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        • @Simon K, “They’d have to show that the stop was lawful, or they’d have exceded their powers and a judge should throw the case out, right? ”

          Do they have to show that it’s lawful? If the burden is on the stopped person to demonstrate unlawfulness, that’s quite different, and might be virtually impossible. If you were stopped by the police, just how could you show that the stop was unlawful, unless they said some incredibly stupid things, and were recorded doing so.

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          • @Barry, I believe they have to tell you – the first thing the cop says when he stops you on the highway is “I’m stopping you because …”. If they don’t, and that fact comes up in court, and they can’t demonstrate that the had probable cause then their evidence is inadmissable, and if there’s evidence that they didn’t have probably cause at all, then they may be in trouble themselves. At least I think thats how it goes …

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  2. I’ve been blogging a lot about this at Attackerman, but my need to have everybody understand this trumps my pride in my own posts.

    Reasonable suspicion and probable cause are entirely distinct legal terms.

    There’s also the citizen lawsuit provision. No other law in the country allows a private citizen to sue a city if he thinks the police aren’t being aggressive enough in enforcing a particular law. This forces police to choose to pull over a suspected undocumented immigrant with a broken taillight instead of responding to a shots-fired call, because if they get caught leaving the immigrant they could get sued. (This problem actually gets exacerbated in the revisions, because cranks will now be able to call in anyone who looks like they’re renting an overcrowded apartment or violating another housing ordinance, and the police will have to go investigate everything that gets called in.)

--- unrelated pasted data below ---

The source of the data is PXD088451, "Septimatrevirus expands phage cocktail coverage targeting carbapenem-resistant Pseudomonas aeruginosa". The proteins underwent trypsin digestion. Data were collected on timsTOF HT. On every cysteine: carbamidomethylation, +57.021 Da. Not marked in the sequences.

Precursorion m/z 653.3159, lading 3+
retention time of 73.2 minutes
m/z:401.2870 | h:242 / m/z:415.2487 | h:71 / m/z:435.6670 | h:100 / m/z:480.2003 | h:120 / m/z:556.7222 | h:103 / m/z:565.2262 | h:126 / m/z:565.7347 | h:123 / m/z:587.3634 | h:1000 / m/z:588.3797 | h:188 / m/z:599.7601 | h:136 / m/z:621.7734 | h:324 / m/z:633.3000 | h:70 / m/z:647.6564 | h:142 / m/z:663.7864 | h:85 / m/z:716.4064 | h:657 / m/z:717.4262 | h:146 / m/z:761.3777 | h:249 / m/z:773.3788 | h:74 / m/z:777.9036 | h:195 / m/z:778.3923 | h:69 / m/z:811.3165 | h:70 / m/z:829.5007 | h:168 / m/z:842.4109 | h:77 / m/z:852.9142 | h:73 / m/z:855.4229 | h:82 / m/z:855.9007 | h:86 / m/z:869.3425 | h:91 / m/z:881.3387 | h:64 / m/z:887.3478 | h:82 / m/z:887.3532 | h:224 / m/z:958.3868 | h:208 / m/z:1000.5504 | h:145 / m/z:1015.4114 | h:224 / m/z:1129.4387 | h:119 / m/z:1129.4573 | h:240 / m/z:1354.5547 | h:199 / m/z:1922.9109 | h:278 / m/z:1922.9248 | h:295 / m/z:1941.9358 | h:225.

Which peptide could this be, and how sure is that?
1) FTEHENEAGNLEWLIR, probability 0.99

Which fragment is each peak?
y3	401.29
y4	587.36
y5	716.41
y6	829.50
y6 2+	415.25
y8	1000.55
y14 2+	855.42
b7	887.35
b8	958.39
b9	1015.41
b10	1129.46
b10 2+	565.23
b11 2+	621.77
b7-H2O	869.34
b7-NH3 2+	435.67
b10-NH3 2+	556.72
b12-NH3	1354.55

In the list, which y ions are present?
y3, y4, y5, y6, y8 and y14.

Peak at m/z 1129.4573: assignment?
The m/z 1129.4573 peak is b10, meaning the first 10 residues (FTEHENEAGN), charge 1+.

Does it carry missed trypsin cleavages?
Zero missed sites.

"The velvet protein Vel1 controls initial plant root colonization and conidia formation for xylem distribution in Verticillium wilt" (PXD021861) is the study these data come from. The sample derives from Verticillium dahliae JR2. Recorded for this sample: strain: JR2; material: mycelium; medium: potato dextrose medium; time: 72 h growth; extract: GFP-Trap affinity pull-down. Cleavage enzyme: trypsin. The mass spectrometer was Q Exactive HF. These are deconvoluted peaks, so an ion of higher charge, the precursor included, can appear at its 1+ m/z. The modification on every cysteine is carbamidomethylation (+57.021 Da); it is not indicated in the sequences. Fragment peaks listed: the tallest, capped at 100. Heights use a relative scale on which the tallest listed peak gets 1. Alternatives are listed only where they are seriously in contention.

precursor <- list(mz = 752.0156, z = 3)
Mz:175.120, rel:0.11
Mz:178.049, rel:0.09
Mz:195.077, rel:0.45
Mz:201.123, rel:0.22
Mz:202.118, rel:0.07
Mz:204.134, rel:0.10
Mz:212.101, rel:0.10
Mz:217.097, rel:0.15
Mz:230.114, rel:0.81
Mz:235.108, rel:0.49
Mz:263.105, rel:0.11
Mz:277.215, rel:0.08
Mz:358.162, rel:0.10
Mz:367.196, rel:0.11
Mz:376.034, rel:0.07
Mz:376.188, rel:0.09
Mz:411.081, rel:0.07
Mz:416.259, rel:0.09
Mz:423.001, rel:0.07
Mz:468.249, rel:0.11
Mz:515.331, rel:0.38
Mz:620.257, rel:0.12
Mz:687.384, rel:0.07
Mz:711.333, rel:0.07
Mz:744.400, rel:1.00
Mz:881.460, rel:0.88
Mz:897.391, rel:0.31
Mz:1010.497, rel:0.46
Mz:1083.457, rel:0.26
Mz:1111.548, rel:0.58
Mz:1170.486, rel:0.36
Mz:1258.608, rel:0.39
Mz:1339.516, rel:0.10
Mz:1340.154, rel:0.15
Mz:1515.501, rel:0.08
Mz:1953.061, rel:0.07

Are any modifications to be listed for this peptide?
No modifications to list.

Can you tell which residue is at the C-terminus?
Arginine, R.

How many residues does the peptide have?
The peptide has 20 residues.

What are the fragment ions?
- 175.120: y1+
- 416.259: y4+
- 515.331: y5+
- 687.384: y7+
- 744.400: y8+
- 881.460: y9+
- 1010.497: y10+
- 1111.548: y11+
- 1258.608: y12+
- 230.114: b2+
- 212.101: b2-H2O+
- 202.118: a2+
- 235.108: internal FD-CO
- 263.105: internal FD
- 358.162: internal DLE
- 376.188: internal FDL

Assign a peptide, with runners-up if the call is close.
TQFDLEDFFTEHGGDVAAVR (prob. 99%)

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    • @Dara, “Reasonable suspicion and probable cause are entirely distinct legal terms.”

      Understood, but typically to get to the point where you’ve got a “stop” (as opposed to a “contact”) you’ve got to have probable cause in the first place. Admittedly, a mere stop doesn’t usually, in and of itself, provide probable cause for other types of searches, but the requirement of probable cause for a stop (including for an ordinance violation) in the first place significantly mitigates the effects here. Meanwhile, asking for documents that a person is supposed to have on them under federal law to begin with does not strike me as a new infringement on civil liberties (the original federal law is the infringement).

      As for the citizen suit issue, I agree that it is unique, but after the revision, it is limited to challenges of a “policy” rather than a “policy or practice.” This is, in practice, a huge distinction, so the effects of this provision will be quite limited. Even if their effects are large, though, the problems with this provision strike me as more problems of local autonomy than of civil liberties.

      Look – I agree that this is a bad bill. I agree that it will have pernicious effects. I hope that it gets found unconstitutional. But it also strikes me as more the natural and unavoidable consequence of bad federal laws.

      I think proponents of open borders and/or reduced immigration restrictions (and I am passionately such a proponent) need to recognize that the illegality of immigration has pernicious local side effects and propose realistic local alternatives to deal with those pernicious side effects. If we can’t, then we need to recognize that this legislation, at least post-revision, is a legitimate (if ill-conceived) attempt to deal with those effects and fight harder to remove the direct cause of those problems.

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      • @Mark Thompson,

        Good catch on “policy or practice.” Bad move on assuming that that’s going to have a major effect. Chilling effects happen before the lawsuit gets filed, and that’s not a specific enough clarification for anyone to know in advance which lawsuits they can risk attracting. (After all, what about a policy that police had to spend most of their time investigating violent crime?)